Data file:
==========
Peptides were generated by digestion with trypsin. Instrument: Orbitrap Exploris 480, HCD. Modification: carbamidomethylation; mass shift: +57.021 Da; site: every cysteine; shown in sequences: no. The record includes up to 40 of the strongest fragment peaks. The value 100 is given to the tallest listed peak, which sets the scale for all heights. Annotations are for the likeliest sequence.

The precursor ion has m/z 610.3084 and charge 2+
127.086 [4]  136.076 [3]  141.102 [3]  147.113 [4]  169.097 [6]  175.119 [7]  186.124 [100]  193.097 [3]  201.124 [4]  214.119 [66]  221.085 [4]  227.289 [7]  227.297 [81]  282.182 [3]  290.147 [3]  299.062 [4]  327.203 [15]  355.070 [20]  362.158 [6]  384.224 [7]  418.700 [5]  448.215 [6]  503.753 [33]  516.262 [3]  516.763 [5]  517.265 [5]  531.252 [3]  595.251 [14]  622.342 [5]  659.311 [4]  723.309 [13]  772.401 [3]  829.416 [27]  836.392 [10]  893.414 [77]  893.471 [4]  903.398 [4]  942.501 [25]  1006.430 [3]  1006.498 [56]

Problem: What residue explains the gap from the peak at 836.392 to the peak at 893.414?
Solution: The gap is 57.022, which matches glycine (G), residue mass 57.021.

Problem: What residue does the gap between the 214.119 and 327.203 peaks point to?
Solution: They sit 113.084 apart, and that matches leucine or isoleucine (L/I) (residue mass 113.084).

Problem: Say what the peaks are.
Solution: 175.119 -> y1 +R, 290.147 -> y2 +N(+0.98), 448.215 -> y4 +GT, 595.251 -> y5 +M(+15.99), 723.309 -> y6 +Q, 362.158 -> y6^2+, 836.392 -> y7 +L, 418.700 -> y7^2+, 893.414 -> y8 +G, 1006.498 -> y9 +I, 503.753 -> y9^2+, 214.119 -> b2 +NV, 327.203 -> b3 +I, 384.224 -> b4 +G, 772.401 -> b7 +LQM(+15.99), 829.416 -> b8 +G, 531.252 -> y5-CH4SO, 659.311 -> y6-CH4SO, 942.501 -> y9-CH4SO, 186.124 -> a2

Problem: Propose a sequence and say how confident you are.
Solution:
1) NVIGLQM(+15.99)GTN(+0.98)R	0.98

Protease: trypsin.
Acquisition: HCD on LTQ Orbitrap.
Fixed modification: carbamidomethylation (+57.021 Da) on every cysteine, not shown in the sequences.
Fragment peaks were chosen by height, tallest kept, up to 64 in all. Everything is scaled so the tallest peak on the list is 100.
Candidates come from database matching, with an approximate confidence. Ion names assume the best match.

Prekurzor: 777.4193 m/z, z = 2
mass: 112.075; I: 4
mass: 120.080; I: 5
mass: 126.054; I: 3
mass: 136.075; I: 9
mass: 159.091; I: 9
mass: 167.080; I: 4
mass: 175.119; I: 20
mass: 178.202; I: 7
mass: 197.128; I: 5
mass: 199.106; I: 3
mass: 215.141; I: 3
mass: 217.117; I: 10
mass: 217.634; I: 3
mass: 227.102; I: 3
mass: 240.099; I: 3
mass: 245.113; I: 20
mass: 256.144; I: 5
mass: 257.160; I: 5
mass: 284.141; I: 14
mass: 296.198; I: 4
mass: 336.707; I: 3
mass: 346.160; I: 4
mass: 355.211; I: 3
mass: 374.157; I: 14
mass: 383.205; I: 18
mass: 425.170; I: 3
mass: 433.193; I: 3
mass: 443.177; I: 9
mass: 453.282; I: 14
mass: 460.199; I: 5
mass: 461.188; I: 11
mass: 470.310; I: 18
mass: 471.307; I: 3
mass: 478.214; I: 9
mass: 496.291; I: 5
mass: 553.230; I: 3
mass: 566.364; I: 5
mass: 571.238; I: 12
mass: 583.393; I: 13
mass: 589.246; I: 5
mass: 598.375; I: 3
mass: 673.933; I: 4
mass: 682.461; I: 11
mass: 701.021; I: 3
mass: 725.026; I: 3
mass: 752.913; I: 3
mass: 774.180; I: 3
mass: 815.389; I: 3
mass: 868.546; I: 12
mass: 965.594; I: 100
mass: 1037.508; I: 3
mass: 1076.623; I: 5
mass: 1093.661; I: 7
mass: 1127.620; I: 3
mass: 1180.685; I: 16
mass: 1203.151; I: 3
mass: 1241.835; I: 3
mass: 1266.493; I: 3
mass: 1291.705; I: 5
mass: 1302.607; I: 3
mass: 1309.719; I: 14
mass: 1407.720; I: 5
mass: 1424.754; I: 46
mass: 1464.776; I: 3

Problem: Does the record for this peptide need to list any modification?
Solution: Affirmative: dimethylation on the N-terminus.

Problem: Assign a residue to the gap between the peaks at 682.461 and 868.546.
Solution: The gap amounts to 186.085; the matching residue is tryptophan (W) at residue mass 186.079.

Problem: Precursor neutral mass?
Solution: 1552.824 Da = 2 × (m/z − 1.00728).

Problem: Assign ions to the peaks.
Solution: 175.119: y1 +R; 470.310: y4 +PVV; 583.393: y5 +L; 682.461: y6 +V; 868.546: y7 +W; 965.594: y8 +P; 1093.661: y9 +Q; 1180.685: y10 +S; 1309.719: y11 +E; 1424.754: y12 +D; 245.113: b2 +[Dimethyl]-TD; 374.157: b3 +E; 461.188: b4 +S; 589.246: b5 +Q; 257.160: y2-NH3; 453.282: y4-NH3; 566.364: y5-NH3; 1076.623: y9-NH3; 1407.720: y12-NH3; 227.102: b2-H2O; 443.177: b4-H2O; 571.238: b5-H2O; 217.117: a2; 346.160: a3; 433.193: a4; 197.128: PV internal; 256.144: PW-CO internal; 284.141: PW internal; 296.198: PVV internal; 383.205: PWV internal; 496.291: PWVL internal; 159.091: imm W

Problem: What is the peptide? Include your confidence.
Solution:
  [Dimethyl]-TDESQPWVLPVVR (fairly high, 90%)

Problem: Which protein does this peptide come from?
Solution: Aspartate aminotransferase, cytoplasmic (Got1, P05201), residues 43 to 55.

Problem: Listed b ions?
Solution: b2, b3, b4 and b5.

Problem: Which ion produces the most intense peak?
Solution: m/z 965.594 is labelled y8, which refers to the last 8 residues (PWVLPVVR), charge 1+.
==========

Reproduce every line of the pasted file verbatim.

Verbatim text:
Peptides were generated by digestion with trypsin. Instrument: Orbitrap Exploris 480, HCD. Modification: carbamidomethylation; mass shift: +57.021 Da; site: every cysteine; shown in sequences: no. The record includes up to 40 of the strongest fragment peaks. The value 100 is given to the tallest listed peak, which sets the scale for all heights. Annotations are for the likeliest sequence.

The precursor ion has m/z 610.3084 and charge 2+
127.086 [4]  136.076 [3]  141.102 [3]  147.113 [4]  169.097 [6]  175.119 [7]  186.124 [100]  193.097 [3]  201.124 [4]  214.119 [66]  221.085 [4]  227.289 [7]  227.297 [81]  282.182 [3]  290.147 [3]  299.062 [4]  327.203 [15]  355.070 [20]  362.158 [6]  384.224 [7]  418.700 [5]  448.215 [6]  503.753 [33]  516.262 [3]  516.763 [5]  517.265 [5]  531.252 [3]  595.251 [14]  622.342 [5]  659.311 [4]  723.309 [13]  772.401 [3]  829.416 [27]  836.392 [10]  893.414 [77]  893.471 [4]  903.398 [4]  942.501 [25]  1006.430 [3]  1006.498 [56]

Problem: What residue explains the gap from the peak at 836.392 to the peak at 893.414?
Solution: The gap is 57.022, which matches glycine (G), residue mass 57.021.

Problem: What residue does the gap between the 214.119 and 327.203 peaks point to?
Solution: They sit 113.084 apart, and that matches leucine or isoleucine (L/I) (residue mass 113.084).

Problem: Say what the peaks are.
Solution: 175.119 -> y1 +R, 290.147 -> y2 +N(+0.98), 448.215 -> y4 +GT, 595.251 -> y5 +M(+15.99), 723.309 -> y6 +Q, 362.158 -> y6^2+, 836.392 -> y7 +L, 418.700 -> y7^2+, 893.414 -> y8 +G, 1006.498 -> y9 +I, 503.753 -> y9^2+, 214.119 -> b2 +NV, 327.203 -> b3 +I, 384.224 -> b4 +G, 772.401 -> b7 +LQM(+15.99), 829.416 -> b8 +G, 531.252 -> y5-CH4SO, 659.311 -> y6-CH4SO, 942.501 -> y9-CH4SO, 186.124 -> a2

Problem: Propose a sequence and say how confident you are.
Solution:
1) NVIGLQM(+15.99)GTN(+0.98)R	0.98

Protease: trypsin.
Acquisition: HCD on LTQ Orbitrap.
Fixed modification: carbamidomethylation (+57.021 Da) on every cysteine, not shown in the sequences.
Fragment peaks were chosen by height, tallest kept, up to 64 in all. Everything is scaled so the tallest peak on the list is 100.
Candidates come from database matching, with an approximate confidence. Ion names assume the best match.

Prekurzor: 777.4193 m/z, z = 2
mass: 112.075; I: 4
mass: 120.080; I: 5
mass: 126.054; I: 3
mass: 136.075; I: 9
mass: 159.091; I: 9
mass: 167.080; I: 4
mass: 175.119; I: 20
mass: 178.202; I: 7
mass: 197.128; I: 5
mass: 199.106; I: 3
mass: 215.141; I: 3
mass: 217.117; I: 10
mass: 217.634; I: 3
mass: 227.102; I: 3
mass: 240.099; I: 3
mass: 245.113; I: 20
mass: 256.144; I: 5
mass: 257.160; I: 5
mass: 284.141; I: 14
mass: 296.198; I: 4
mass: 336.707; I: 3
mass: 346.160; I: 4
mass: 355.211; I: 3
mass: 374.157; I: 14
mass: 383.205; I: 18
mass: 425.170; I: 3
mass: 433.193; I: 3
mass: 443.177; I: 9
mass: 453.282; I: 14
mass: 460.199; I: 5
mass: 461.188; I: 11
mass: 470.310; I: 18
mass: 471.307; I: 3
mass: 478.214; I: 9
mass: 496.291; I: 5
mass: 553.230; I: 3
mass: 566.364; I: 5
mass: 571.238; I: 12
mass: 583.393; I: 13
mass: 589.246; I: 5
mass: 598.375; I: 3
mass: 673.933; I: 4
mass: 682.461; I: 11
mass: 701.021; I: 3
mass: 725.026; I: 3
mass: 752.913; I: 3
mass: 774.180; I: 3
mass: 815.389; I: 3
mass: 868.546; I: 12
mass: 965.594; I: 100
mass: 1037.508; I: 3
mass: 1076.623; I: 5
mass: 1093.661; I: 7
mass: 1127.620; I: 3
mass: 1180.685; I: 16
mass: 1203.151; I: 3
mass: 1241.835; I: 3
mass: 1266.493; I: 3
mass: 1291.705; I: 5
mass: 1302.607; I: 3
mass: 1309.719; I: 14
mass: 1407.720; I: 5
mass: 1424.754; I: 46
mass: 1464.776; I: 3

Problem: Does the record for this peptide need to list any modification?
Solution: Affirmative: dimethylation on the N-terminus.

Problem: Assign a residue to the gap between the peaks at 682.461 and 868.546.
Solution: The gap amounts to 186.085; the matching residue is tryptophan (W) at residue mass 186.079.

Problem: Precursor neutral mass?
Solution: 1552.824 Da = 2 × (m/z − 1.00728).

Problem: Assign ions to the peaks.
Solution: 175.119: y1 +R; 470.310: y4 +PVV; 583.393: y5 +L; 682.461: y6 +V; 868.546: y7 +W; 965.594: y8 +P; 1093.661: y9 +Q; 1180.685: y10 +S; 1309.719: y11 +E; 1424.754: y12 +D; 245.113: b2 +[Dimethyl]-TD; 374.157: b3 +E; 461.188: b4 +S; 589.246: b5 +Q; 257.160: y2-NH3; 453.282: y4-NH3; 566.364: y5-NH3; 1076.623: y9-NH3; 1407.720: y12-NH3; 227.102: b2-H2O; 443.177: b4-H2O; 571.238: b5-H2O; 217.117: a2; 346.160: a3; 433.193: a4; 197.128: PV internal; 256.144: PW-CO internal; 284.141: PW internal; 296.198: PVV internal; 383.205: PWV internal; 496.291: PWVL internal; 159.091: imm W

Problem: What is the peptide? Include your confidence.
Solution:
  [Dimethyl]-TDESQPWVLPVVR (fairly high, 90%)

Problem: Which protein does this peptide come from?
Solution: Aspartate aminotransferase, cytoplasmic (Got1, P05201), residues 43 to 55.

Problem: Listed b ions?
Solution: b2, b3, b4 and b5.

Problem: Which ion produces the most intense peak?
Solution: m/z 965.594 is labelled y8, which refers to the last 8 residues (PWVLPVVR), charge 1+.